At the start I want to be clear that I am not trying to promote anarchy. Traditionalists may feel uncomfortable but I am only offering an alternative. This pie received mixed reviews among family members. Some were enthusiastic, others... courteous. But everyone ate at least one piece. I would love to hear what you think.
1/2 cup whole wheat flour
3/4 cup white flour
1 tablespoons sugar
1/2 teaspoon salt
1/2 teaspoon ground ginger
1/4 cup shortening (or coconut oil)
4 to 6 tablespoons cold water
Mix dry ingredients in a mixing bowl. Cut in shortening with a pastry
blender until mixture resembles meal. Add 4 tablespoons of the water and stir
to moisten. Add remaining water, if needed, just until dough forms a ball. Roll out on a floured surface into an 12 inch circle. Fold in half and place in a 10 inch pie plate. Unfold and gently fit into place. Cut edge with a knife pulled along the outside of the pie plate rim. Crimp into a decorative edge. Heat oven to 425 degrees.
1 1/2 cups pumpkin (I used canned)
1 13.5 ounce can lite coconut milk (lower fat content)
1/4 cup fresh orange juice (or clementine)
1/2 teaspoon orange zest (or clementine)
1/2 teaspoon freshly grated nutmeg
3/4 teaspoon grated ginger root
1/2 teaspoon ground cinnamon
1/4 teaspoon ground cloves
1/4 teaspoon salt
1/4 cup brown sugar
1/2 cup raw sugar
Place pumpkin in a mixing bowl. Crack eggs into bowl and beat into pumpkin until thoroughly combined. Stir in coconut milk and orange juice. Add zest, spices, salt and sugars. Mix well. Pour filling into crust and bake pie at 425 degrees for 12 minutes then reduce heat to 325 degrees and bake another 35 to 40 minutes. Filling should be set in the center. Remove from oven and allow to cool.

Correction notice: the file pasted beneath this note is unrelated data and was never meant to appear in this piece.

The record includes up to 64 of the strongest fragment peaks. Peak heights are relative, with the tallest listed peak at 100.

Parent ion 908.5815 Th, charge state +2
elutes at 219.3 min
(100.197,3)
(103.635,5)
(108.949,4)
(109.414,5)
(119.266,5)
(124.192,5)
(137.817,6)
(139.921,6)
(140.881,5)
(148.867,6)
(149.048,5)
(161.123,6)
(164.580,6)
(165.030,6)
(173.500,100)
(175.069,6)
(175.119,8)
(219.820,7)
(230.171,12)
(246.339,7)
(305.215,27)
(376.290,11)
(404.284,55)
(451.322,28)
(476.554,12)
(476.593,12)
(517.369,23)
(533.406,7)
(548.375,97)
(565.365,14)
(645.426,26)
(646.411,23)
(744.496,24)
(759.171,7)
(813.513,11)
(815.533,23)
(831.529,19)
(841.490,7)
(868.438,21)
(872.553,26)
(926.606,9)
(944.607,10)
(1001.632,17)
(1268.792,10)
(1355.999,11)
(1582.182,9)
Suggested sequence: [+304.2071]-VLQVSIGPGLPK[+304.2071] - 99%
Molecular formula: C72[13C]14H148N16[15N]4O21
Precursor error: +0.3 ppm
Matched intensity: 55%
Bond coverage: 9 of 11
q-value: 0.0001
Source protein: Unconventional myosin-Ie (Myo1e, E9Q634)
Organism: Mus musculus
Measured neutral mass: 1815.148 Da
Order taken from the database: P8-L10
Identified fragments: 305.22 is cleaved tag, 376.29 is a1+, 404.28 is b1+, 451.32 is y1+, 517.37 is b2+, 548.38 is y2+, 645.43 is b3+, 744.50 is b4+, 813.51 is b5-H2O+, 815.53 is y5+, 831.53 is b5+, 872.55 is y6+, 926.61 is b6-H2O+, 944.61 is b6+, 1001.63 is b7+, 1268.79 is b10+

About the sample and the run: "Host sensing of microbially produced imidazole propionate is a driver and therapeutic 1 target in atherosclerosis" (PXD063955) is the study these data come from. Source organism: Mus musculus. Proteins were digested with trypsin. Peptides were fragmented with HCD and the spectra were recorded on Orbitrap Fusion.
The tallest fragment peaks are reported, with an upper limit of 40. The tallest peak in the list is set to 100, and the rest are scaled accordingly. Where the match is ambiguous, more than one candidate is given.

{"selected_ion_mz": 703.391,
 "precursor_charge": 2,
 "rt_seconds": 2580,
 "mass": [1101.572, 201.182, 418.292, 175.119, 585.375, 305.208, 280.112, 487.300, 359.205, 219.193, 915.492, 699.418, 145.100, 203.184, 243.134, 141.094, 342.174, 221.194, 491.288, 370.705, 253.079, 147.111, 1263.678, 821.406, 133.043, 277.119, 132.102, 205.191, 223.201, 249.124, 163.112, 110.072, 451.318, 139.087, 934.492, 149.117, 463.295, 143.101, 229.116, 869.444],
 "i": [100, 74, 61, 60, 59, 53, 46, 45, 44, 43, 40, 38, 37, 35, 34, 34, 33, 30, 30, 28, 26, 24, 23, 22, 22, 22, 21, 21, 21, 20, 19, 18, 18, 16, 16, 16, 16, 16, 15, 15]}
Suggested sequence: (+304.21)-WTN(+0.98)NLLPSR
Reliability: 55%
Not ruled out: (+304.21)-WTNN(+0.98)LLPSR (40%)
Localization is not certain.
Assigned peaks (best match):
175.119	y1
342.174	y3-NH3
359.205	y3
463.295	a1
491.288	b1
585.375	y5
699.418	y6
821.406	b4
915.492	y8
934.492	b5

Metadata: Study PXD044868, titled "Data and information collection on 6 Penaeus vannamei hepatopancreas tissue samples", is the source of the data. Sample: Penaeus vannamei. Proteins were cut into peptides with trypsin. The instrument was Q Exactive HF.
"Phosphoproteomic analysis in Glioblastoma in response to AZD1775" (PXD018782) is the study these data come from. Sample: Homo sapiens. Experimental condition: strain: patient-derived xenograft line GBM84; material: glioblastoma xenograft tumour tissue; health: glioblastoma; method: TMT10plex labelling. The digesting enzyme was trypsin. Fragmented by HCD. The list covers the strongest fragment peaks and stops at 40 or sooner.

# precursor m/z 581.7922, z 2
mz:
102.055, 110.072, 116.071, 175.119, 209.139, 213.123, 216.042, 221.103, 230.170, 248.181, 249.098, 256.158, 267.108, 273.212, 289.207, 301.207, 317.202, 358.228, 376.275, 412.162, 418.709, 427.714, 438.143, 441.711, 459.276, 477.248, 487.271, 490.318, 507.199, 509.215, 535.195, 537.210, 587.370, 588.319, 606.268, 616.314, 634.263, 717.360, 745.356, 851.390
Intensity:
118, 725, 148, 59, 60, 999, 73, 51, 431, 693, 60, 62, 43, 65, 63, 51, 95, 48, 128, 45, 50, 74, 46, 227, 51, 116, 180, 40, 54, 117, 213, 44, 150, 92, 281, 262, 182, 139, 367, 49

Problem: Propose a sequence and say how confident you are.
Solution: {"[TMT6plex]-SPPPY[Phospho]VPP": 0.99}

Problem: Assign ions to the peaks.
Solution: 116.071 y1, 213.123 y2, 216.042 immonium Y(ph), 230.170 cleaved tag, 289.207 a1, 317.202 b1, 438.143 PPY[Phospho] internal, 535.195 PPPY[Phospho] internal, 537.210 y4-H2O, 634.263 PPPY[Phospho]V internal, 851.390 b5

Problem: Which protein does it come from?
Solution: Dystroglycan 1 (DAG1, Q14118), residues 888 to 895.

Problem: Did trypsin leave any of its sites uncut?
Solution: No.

Hints: The whole wheat and ginger flavored crust works great in this pie (it was originally created for pear pie). Fresh pumpkin could be used but I would be sure it is not too wet. Roast instead of boil the pumpkin chunks and after mashing, it may need to be cooked on the stove top to remove excess moisture. Pre-baking the crust at 425 degrees for 7 or 8 minutes is an option if you like to have a crisper bottom crust (I prefer the crust and filling to meld together a bit so I don't pre-bake). Be sure to use foil and weights (beans work) to protect the crust from puffing up or browning too much if you choose this option. Whipped coconut cream is a good non-dairy option for topping the pie. (Chill a can of full fat coconut milk. Open it carefully and take just the top, fatty layer from the can. Place in a mixing bowl, add 1 tablespoon powdered sugar and whip until fluffy.)
The orange flavor was the most apparent non-traditional element and it was loved by some of the family. Others liked it but said they prefer the standard flavor without the citrus element. I think they are both good and would mix it up, sometimes making the traditional and sometimes the non-traditional.